Get defenders off balance and less effective by making them commit to one tackling line while attacking another. You can do this by varying your angle of attack. MORE
An easy rugby move to score tries
There are three key factors to a successful rugby move:
- Core skills deployed appropriately. For example, the lines of run and the timing of the pass, among other things, are crucial if moves are to be successful.
- Using a move appropriate for your team. There are a huge number of moves a team could deploy. Only use those that suit your players and your style of play.
- Start by focusing on go-forward momentum. Most successful moves:
- Are performed close to the gain line. A move from too deep allows the defence time to regroup.
- Involve deception, usually a change of pace or running angle at a key moment.
The following move is an example from my 50 Great Back Moves manual. It is catchily called "M2"!
M2 is a well known move among the backs fraternity. It is a versatile move which can be played from practically anywhere in the field (though it's less effective in the opposition 22m area) and from most stages of the game, whether following a set piece or later phases of play.
It is a good move from which to exploit a slow opposition number 13 (outside centre), get the ball wide, and from which to score a try. It does require your team to have a good number 12 (inside centre) and a number 15 (full back) who can run the right angles and at the correct pace.
Who does what?
- 10 passes to 12.
- 13 runs forward to fix a defender.
- Missing out 13, 12 passes to 15, who has run from deep into the line.
Tip: 12 slows down, if not stops, to pass to 15. It is difficult for 15 to time the run, so 12 needs to be as stable as possible to make this pass.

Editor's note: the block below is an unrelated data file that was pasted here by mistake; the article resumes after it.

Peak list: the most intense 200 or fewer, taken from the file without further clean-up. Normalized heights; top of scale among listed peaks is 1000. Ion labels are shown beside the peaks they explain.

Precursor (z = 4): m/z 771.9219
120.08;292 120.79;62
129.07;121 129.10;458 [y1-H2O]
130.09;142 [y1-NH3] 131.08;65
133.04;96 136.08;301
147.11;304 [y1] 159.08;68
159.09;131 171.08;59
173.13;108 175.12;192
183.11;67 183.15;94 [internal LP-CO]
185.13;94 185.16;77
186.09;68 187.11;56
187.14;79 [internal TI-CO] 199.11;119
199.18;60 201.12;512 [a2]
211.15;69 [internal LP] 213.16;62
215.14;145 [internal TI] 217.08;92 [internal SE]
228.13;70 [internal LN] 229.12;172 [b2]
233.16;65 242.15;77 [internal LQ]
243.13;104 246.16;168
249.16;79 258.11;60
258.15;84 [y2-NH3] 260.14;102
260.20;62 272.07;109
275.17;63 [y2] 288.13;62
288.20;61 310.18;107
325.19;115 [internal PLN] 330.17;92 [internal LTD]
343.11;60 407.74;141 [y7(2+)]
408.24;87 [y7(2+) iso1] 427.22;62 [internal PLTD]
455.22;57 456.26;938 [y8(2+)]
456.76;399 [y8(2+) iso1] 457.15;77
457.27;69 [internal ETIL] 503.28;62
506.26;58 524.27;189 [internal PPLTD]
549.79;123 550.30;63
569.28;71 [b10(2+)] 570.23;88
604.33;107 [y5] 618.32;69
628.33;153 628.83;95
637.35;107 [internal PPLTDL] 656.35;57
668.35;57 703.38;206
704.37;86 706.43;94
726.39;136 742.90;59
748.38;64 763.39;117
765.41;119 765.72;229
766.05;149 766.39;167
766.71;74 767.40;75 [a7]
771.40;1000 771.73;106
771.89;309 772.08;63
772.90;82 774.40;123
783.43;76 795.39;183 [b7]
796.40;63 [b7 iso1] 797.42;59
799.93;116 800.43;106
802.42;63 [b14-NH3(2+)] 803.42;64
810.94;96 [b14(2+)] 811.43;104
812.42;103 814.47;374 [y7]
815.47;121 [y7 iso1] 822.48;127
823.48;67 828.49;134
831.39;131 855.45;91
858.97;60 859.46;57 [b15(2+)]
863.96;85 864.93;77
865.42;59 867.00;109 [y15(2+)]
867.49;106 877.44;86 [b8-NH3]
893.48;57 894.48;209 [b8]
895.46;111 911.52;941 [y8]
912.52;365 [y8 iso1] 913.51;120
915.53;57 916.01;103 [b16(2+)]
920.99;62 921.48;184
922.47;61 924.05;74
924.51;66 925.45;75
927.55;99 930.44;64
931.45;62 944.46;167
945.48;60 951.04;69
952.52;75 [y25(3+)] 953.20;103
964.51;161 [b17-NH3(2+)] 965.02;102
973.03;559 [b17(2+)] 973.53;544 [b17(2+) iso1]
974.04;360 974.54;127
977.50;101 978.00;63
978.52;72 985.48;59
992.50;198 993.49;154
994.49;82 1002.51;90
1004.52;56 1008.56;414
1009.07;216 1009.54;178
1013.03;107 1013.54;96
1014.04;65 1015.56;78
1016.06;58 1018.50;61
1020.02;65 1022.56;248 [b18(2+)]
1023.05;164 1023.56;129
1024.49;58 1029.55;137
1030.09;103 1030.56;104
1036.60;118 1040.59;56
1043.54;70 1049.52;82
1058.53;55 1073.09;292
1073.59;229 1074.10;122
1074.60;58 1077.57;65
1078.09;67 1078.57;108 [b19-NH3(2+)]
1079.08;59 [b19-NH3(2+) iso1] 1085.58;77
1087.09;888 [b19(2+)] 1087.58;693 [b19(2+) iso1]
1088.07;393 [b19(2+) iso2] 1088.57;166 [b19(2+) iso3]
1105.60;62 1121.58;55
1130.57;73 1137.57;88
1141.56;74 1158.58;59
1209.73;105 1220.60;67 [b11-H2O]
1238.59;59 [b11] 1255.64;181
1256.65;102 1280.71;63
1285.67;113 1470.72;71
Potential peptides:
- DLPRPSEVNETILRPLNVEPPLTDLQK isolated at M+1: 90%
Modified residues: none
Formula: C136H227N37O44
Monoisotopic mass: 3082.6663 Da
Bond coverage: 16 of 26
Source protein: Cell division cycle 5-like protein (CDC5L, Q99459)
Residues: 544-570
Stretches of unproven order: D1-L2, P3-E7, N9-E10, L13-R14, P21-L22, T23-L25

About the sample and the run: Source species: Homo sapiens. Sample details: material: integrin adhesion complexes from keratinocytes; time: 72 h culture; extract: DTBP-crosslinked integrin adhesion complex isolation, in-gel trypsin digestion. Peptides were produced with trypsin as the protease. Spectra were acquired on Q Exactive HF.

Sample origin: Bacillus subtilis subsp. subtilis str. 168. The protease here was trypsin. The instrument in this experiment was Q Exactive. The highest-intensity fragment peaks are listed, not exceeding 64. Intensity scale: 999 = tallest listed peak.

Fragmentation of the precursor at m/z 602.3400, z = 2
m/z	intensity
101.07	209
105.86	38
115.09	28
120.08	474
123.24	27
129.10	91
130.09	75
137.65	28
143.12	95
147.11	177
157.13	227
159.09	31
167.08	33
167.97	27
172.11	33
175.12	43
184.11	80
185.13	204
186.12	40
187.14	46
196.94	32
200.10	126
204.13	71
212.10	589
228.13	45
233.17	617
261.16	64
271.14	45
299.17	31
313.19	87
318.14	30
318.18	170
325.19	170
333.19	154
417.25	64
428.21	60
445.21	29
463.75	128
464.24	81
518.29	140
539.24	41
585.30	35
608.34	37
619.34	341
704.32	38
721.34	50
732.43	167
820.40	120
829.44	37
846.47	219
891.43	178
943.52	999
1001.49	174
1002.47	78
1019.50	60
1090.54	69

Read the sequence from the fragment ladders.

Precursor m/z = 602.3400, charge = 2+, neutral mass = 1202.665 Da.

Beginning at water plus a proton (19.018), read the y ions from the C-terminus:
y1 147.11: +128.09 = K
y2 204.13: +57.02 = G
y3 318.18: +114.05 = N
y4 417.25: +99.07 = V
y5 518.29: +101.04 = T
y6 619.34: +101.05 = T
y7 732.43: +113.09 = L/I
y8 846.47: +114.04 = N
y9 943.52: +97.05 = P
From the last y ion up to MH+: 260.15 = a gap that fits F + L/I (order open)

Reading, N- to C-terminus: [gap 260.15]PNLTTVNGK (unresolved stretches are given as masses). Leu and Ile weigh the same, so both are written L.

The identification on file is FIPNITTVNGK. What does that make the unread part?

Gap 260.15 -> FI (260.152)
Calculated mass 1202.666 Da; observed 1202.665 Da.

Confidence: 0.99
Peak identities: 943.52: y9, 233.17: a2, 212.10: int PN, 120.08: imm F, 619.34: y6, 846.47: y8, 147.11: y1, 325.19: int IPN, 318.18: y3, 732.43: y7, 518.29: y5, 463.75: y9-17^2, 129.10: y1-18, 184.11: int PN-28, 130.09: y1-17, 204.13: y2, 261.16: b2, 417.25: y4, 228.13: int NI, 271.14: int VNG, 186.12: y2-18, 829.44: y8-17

- 10 runs too far with the ball before passing. This does not allow time for 12 to then get their pass away.
- 12 does not put the ball at the right height in front of 15. It is better in this situation to receive a high pass than a low pass.
- 15 starts in the line, so does not create the required element of surprise.
- Your own 22, because it is likely that the defensive wingers will be back defending kicks.
- Between the 22ms.
- The move is not so good in the opposition's 22, where there is likely to be man-to-man marking, with your number 15 covered by a defender.
Good if you have
A strong running 15 who likes to get into the game.
- A good passing 12 who has already taken the ball into contact.
- Identified that their defence is man-to-man or is slow in drifting out.
- Pinpointed that their opposition 13 is not quick, so your 15 can outflank them.
- 15 running an arc from behind 13 to receive the ball.
- 15 standing wide out, almost outside the winger, before coming in to receive the ball.
- The outside winger standing wide and deep to give 15 the option to arc out and yet still not be in front of him.
Click here to see other backs moves in action.